The company also uses a high-tech shipment tracing system that provides service representatives with up-to-date tracking information. The result is a workforce of front-line employees who can resolve more than 80 percent of customer inquiries on the first call.
Here are examples of some less sophisticated information systems being used in successful one-stop operations:
Note that these world-class organizations, whether they use high-tech or off-the-shelf systems in moving toward one-stop service, involve employees in the development and testing of those systems to ensure that they are efficient, easy to use, and meet employee needs.
Data for performance measurement. "You can't improve what you don't measure," says a representative of one company whose measurement systems are aimed at tracking progress and sustaining continuous improvement. At this company, measurement is known as "management by fact." This practice encourages managers to use performance data as a guide for their leadership. Another company measures performance in order to drive improvement in fact, this is the only reason the company measures its performance. This same company allows employees to help develop measures and set their own targets. This requires everyone understanding and measuring key aspects of the job.
Common measurement areas in one-stop call center operations are:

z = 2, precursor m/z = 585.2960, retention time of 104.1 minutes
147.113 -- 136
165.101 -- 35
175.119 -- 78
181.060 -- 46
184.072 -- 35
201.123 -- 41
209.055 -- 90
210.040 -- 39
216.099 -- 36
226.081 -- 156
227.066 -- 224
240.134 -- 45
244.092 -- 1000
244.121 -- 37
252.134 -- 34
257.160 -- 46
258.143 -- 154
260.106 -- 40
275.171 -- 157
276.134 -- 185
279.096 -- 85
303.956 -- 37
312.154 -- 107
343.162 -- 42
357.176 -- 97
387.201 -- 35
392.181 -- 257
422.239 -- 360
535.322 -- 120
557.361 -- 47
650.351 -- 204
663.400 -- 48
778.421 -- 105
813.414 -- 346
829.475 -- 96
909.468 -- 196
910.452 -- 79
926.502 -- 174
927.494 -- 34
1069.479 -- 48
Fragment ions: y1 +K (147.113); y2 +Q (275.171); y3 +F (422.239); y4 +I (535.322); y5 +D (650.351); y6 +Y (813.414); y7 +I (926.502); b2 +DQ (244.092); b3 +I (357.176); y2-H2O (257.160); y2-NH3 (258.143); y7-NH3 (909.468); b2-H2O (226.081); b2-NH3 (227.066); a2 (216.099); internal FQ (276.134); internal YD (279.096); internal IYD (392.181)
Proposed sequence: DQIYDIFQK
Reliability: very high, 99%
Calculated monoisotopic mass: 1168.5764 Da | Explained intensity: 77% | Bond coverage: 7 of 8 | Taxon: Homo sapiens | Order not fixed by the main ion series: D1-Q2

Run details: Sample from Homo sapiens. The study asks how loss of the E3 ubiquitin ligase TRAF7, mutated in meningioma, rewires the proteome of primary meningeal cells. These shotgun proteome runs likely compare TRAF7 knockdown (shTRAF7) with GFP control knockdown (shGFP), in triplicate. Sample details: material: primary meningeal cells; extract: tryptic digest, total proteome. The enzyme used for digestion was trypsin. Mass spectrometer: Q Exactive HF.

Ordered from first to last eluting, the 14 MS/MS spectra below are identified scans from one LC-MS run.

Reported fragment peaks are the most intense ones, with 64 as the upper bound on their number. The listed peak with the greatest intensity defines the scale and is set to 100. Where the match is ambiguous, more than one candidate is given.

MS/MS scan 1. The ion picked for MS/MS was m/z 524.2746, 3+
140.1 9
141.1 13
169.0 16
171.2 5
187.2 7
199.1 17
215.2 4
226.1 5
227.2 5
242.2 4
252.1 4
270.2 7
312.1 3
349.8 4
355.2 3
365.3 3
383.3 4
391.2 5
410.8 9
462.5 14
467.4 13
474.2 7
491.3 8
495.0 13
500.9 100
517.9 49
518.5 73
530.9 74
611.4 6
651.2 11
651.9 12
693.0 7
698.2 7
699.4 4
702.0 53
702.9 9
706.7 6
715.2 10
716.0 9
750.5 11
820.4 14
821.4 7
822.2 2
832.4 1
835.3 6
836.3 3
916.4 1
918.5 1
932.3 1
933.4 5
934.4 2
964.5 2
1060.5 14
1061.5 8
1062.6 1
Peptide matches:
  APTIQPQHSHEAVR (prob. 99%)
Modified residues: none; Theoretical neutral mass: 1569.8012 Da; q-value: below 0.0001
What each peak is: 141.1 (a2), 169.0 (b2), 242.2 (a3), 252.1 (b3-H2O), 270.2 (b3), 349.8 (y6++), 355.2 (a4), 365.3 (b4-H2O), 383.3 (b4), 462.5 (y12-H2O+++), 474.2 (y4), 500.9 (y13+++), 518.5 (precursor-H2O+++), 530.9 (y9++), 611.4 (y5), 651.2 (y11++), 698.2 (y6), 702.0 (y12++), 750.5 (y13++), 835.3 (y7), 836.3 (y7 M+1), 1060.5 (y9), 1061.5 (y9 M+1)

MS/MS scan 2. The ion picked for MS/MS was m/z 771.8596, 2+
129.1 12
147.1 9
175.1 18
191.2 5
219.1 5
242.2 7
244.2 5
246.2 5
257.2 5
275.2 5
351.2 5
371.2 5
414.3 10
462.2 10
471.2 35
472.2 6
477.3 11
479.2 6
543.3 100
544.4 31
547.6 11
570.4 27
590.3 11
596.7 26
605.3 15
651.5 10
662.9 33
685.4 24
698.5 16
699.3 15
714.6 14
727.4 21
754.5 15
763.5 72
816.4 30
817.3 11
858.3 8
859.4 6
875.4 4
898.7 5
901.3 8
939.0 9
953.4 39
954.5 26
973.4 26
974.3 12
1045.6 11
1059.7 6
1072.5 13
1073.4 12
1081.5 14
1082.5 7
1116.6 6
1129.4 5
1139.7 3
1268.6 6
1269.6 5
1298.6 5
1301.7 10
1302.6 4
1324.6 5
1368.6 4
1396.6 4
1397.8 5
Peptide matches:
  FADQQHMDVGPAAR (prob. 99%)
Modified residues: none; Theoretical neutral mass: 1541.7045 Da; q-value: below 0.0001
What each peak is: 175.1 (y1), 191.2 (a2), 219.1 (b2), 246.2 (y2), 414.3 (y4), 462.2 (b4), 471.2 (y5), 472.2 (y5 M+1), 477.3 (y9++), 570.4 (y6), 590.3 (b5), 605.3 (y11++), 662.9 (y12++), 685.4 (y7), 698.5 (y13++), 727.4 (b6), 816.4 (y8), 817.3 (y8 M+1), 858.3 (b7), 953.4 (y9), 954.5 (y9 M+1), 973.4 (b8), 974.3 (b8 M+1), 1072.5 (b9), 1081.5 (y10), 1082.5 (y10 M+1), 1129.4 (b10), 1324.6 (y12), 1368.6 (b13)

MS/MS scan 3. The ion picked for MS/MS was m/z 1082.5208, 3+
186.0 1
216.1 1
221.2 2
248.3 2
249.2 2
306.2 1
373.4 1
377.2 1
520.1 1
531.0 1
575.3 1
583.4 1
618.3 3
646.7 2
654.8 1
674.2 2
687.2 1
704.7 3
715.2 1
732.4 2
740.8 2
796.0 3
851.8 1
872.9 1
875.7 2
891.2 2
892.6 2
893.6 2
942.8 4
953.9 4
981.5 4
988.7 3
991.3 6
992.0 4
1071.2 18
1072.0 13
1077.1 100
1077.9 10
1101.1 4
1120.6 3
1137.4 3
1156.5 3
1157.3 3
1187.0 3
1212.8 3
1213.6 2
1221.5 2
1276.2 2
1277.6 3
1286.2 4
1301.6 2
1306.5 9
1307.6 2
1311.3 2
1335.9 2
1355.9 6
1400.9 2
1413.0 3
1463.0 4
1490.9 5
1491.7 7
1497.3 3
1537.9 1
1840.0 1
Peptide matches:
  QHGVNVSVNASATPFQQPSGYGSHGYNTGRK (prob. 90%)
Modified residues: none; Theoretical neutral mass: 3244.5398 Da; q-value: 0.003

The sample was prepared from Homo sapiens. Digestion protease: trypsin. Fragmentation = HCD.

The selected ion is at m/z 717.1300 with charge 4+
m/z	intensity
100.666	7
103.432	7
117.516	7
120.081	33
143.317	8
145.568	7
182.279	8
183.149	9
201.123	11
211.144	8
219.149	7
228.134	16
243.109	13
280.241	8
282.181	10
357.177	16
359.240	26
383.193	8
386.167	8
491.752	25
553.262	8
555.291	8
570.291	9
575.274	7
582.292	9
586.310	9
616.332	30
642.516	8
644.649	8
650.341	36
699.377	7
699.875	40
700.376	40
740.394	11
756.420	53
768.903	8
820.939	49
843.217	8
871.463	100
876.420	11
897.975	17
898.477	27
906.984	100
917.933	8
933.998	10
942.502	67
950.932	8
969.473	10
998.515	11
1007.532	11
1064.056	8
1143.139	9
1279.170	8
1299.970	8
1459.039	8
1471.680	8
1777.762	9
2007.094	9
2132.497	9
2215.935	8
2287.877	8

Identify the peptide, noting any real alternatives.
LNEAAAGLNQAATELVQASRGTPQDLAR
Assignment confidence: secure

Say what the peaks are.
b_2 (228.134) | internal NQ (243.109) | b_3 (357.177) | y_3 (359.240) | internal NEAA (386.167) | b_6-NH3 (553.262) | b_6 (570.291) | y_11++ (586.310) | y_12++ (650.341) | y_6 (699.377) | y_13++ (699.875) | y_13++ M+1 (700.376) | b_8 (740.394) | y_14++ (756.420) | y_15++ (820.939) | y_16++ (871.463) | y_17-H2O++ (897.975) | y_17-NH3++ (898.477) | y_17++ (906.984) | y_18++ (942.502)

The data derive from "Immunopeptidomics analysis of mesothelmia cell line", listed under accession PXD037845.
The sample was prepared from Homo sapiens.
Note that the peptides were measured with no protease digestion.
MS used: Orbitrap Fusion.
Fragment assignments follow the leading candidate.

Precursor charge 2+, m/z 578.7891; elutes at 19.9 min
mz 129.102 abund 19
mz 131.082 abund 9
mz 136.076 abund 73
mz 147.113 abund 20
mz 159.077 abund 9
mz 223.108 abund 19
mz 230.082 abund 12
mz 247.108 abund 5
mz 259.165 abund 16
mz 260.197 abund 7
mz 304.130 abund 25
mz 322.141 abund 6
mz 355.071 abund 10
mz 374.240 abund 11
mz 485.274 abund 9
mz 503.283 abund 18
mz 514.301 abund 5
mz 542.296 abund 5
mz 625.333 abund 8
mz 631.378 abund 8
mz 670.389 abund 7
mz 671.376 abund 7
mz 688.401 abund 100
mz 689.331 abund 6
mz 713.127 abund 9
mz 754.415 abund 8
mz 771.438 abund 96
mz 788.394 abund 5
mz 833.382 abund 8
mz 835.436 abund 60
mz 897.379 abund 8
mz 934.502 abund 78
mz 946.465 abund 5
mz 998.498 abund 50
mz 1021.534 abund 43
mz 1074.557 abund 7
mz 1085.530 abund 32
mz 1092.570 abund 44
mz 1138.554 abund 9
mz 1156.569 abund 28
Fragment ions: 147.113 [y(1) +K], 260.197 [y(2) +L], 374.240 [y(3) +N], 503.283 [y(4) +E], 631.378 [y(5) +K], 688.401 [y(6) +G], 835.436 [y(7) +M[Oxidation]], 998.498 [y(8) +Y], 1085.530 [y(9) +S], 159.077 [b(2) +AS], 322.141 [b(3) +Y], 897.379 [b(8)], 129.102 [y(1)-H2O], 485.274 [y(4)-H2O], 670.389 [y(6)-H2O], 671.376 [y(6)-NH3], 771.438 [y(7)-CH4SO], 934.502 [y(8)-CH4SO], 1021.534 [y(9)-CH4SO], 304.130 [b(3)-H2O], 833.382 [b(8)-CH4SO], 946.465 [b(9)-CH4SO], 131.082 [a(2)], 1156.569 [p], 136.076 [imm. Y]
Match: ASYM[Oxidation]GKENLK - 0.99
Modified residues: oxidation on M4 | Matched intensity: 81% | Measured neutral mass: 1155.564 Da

Analysis into action. Although the specific methods of information analysis vary with some organizations using analysis teams, others analysis units, quality and performance committees, etc. our partner organizations use their analytic results at a management level to understand where they are as opposed to where they want to be. They then translate their information into action.
Information to the team. Performance improvement is a team effort. The management in the organizations we studied openly shares performance data both good and bad with all employees. During many of our site visits, we saw performance data posted in employee work areas. One company demonstrated its "visual management" philosophy. Heavy emphasis is placed on creating and maintaining visual displays (graphs, charts, bulletin boards, etc.) in the employee work areas. Meetings are held daily around the production board to discuss priorities for the day and the "performance indicators" status. Weekly meetings are also held to discuss how well the operating units performed.